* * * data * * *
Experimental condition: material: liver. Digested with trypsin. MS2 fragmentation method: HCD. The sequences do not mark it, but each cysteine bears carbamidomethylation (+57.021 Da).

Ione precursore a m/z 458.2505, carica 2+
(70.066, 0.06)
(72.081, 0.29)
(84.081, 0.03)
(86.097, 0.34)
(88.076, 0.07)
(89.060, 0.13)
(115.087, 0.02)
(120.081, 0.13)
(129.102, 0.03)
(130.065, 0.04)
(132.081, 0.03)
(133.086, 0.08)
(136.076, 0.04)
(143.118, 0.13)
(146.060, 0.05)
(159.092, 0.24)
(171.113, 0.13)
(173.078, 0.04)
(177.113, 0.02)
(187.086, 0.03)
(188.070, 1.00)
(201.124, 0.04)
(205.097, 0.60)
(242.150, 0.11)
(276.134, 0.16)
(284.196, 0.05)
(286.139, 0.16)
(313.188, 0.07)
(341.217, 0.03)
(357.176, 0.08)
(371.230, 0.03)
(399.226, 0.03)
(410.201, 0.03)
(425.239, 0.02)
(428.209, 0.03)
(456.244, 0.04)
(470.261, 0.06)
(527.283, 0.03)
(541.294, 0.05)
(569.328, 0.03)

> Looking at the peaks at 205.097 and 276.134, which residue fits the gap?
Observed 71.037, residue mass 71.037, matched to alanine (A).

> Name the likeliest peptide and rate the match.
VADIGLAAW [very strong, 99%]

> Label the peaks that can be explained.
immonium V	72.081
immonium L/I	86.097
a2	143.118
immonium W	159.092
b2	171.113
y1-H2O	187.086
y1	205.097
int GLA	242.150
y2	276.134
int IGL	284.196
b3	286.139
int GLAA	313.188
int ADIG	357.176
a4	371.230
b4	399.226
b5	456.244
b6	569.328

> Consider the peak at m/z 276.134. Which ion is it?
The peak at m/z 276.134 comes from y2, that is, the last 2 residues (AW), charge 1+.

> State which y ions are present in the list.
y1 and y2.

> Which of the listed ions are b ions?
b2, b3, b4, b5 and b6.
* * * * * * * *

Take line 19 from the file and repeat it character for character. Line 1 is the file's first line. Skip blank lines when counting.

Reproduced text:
(171.113, 0.13)